For weeks I was tormented by the infamous you-know-who — the Writer’s Block.
The story that I so passionately believed in wasn’t going anywhere. I dreaded writing every day I got up. I even doubted why the fuck I was still in the program. Shouldn’t I just go pack my bags and piss off already?
Then I reread the piece I published here after getting accepted last April. Miraculous, I felt grounded again.
Blinking into the empty blog space with which I originally had so many plans, I felt the urge to reopen shop — no matter how busy I claimed I was.
So this was the promise I made a few days back—
Write and publish something every day here.
For the past ten days, I am coming to realize what a great asset blogging is to get me into the writing zone. It’s like warm up before the real exercise. I feel less tense, and more connected to my words. The bitch in my head gets remarkably quieter after the warm up.
Over time I will get faster articulating my thoughts and feel more comfortable with my words. It all comes down to one thing — persistence. After all —
Here I include some quotes from the great Ray Bradbury to keep me going. A classmate (ye lucky bastard) got one of his quotes (the one on top) at our first-quarter screenwriter commencement. (*Mine is the one above from James Joyce.)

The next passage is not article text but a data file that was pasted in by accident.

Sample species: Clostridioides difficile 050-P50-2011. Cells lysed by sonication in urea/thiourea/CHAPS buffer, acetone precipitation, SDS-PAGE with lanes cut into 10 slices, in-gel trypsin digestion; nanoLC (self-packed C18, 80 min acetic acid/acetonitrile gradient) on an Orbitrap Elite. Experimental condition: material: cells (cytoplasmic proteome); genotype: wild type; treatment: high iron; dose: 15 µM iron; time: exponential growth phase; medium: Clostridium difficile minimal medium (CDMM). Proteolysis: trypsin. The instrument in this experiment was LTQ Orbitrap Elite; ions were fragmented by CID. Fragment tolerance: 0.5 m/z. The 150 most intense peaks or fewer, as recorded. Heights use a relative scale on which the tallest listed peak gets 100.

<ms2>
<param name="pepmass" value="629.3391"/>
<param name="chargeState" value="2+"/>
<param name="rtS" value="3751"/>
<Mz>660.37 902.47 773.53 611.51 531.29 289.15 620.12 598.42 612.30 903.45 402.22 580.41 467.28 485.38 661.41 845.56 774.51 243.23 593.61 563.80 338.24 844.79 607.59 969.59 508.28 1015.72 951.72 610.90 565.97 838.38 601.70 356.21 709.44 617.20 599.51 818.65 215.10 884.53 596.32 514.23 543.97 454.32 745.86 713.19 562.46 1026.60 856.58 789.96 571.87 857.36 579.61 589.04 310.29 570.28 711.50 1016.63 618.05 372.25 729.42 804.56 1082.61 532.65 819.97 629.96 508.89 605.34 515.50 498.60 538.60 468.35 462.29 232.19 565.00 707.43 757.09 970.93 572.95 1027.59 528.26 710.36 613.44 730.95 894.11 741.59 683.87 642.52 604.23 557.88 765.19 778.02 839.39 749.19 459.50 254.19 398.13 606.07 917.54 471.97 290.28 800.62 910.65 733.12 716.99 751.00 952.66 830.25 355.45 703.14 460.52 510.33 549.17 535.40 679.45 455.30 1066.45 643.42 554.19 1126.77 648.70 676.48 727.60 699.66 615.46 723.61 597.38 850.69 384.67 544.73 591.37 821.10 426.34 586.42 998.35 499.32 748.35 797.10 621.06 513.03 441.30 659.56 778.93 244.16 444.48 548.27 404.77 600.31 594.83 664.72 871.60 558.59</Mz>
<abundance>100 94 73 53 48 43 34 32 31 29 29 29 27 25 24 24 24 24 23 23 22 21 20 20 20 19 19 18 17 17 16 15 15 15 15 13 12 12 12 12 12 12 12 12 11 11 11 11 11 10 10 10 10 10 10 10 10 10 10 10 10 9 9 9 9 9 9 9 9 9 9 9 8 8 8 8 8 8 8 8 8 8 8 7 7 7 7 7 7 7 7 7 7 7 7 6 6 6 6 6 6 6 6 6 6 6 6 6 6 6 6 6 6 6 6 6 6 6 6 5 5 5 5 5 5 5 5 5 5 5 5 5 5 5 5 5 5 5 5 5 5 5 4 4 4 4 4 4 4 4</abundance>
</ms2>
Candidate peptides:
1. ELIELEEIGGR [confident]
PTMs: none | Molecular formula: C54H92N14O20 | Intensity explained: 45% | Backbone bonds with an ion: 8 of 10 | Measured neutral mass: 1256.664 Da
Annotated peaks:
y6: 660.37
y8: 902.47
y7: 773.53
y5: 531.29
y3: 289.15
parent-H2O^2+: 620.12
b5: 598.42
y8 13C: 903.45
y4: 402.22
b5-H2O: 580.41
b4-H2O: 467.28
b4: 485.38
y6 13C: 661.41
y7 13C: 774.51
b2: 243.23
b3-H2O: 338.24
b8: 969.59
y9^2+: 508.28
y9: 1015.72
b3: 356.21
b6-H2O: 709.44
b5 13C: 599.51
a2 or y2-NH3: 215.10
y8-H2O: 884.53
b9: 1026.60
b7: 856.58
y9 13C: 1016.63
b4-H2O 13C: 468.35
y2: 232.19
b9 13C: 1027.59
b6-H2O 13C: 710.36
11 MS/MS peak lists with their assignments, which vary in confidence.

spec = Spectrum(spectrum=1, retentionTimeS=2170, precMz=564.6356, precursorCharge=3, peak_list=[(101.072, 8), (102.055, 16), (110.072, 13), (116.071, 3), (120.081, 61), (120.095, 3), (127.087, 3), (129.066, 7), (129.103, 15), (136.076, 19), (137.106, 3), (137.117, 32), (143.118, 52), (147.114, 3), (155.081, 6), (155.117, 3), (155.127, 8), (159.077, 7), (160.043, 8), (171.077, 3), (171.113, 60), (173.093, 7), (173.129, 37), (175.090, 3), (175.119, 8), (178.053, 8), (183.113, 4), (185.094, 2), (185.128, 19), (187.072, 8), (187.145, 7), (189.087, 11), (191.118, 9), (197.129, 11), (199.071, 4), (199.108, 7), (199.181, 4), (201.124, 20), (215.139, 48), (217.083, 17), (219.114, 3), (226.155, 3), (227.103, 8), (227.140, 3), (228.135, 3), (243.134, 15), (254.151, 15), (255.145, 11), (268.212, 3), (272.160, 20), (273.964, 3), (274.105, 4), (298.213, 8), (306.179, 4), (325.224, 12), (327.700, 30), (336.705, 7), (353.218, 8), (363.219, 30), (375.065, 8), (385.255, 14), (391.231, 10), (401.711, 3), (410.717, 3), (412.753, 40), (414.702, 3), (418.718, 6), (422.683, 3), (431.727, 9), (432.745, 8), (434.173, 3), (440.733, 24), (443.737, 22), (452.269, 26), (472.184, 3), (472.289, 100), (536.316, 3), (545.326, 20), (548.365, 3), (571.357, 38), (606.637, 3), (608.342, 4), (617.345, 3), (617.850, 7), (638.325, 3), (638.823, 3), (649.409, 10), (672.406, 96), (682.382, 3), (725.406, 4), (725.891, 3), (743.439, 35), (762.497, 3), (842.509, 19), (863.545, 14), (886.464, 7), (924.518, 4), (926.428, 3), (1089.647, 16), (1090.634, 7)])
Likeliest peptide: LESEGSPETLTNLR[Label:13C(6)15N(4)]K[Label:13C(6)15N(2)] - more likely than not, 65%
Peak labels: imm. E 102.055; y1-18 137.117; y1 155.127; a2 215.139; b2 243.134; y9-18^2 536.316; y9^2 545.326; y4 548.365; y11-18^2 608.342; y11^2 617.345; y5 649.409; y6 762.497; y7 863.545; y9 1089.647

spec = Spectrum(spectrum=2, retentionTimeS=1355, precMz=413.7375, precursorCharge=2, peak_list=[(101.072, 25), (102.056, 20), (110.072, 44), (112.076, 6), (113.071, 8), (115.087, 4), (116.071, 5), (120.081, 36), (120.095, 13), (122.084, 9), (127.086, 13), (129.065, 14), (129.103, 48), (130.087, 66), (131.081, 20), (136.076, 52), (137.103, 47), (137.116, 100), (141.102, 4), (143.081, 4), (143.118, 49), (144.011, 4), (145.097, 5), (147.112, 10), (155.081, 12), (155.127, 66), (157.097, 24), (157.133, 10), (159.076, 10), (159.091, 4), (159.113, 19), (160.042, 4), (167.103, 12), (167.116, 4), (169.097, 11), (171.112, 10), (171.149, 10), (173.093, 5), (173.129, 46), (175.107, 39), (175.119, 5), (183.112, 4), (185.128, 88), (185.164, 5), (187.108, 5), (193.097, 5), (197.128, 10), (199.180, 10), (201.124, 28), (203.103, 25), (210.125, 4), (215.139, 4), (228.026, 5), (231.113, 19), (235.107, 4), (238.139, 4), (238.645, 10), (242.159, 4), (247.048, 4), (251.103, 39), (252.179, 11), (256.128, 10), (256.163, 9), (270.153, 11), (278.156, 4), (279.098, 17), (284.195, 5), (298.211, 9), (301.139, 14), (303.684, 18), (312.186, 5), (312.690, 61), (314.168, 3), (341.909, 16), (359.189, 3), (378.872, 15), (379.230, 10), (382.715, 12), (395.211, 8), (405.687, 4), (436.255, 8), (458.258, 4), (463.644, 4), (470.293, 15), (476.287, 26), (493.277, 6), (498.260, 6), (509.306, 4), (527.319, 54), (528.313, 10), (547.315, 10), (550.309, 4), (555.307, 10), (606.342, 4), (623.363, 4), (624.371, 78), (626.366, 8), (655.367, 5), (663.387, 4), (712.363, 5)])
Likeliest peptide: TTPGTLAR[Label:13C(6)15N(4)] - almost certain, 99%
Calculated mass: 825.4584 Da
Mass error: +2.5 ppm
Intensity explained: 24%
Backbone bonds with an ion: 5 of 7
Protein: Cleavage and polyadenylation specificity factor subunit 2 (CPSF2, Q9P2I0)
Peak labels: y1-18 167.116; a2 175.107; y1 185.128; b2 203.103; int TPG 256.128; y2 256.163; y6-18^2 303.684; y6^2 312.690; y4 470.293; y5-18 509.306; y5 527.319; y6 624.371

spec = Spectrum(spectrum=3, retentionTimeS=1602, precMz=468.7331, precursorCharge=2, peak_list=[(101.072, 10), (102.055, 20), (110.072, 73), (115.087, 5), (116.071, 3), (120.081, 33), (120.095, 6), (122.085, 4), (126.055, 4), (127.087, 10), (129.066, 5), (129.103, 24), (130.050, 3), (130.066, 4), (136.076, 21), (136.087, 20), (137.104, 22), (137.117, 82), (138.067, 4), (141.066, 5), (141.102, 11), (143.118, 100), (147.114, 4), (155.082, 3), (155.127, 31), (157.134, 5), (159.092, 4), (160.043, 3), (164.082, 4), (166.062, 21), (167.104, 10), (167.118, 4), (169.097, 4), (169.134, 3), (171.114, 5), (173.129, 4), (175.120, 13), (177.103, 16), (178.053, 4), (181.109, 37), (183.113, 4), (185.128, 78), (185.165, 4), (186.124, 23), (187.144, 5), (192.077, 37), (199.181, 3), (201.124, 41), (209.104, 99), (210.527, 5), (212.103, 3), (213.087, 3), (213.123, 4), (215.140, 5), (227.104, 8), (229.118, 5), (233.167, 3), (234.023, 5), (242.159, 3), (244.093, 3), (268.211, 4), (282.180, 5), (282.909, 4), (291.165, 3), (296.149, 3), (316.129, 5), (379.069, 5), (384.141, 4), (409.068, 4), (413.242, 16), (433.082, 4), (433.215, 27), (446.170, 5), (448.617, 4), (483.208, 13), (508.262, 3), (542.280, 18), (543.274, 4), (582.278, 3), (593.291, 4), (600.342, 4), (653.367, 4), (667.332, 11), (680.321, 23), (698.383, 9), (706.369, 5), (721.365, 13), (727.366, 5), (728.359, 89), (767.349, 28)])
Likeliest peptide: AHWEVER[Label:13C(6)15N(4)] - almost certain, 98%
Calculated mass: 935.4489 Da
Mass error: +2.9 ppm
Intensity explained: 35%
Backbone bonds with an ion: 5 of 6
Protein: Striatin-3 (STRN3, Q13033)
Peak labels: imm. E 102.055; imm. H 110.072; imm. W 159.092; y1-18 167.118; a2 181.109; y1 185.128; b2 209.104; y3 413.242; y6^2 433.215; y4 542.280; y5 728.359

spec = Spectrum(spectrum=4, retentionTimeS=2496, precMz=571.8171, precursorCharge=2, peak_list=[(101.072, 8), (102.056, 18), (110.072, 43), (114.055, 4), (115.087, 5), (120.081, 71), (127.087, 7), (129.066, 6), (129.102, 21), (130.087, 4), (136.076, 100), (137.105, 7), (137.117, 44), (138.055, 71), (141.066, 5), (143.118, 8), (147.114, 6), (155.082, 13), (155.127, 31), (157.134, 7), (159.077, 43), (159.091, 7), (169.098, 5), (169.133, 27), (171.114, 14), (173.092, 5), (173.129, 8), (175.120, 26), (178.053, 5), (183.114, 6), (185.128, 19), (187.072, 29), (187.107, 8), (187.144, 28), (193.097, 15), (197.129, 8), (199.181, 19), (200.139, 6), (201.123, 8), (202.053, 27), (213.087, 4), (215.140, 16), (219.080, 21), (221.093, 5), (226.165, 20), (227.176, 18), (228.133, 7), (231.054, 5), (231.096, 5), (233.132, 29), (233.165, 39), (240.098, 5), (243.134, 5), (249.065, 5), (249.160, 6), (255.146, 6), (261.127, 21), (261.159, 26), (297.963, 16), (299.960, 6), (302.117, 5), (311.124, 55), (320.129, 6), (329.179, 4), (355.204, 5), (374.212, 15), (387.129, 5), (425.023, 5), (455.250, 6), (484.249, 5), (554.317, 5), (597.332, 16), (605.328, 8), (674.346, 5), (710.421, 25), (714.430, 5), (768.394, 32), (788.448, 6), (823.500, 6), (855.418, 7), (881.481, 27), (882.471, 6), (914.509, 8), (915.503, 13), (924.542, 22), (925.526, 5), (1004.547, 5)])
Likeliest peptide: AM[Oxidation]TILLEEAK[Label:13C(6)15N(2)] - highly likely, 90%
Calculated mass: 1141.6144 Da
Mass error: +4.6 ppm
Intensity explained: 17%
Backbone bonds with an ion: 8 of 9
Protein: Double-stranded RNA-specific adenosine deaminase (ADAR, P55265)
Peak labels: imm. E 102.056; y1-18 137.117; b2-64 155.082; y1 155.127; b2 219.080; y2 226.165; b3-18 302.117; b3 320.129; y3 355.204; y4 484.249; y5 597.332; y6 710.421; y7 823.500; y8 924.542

You must write every single day of your life… You must lurk in libraries and climb the stacks like ladders to sniff books like perfumes and wear books like hats upon your crazy heads… may you be in love every day for the next 20,000 days. And out of that love, remake a world.
Don’t think. Thinking is the enemy of creativity. It’s self-conscious, and anything self-conscious is lousy. You can’t try to do things. You simply must do things.
Love. Fall in love and stay in love. Write only what you love, and love what you write. The key word is love. You have to get up in the morning and write something you love, something to live for.
We should not look down on work nor look down on the forty-five out of fifty-two stories written in our first year as failures. To fail is to give up. But you are in the midst of a moving process. Nothing fails then. All goes on. Work is done. If good, you learn from it. If bad, you learn even more. Work done and behind you is a lesson to be studied. There is no failure unless one stops. Not to work is to cease, tighten up, become nervous and therefore destructive of the creative process.
Raymond Douglas Bradbury (August 22, 1920 — June 5, 2012), American author best known for his dystopian novel Fahrenheit 451 (1953)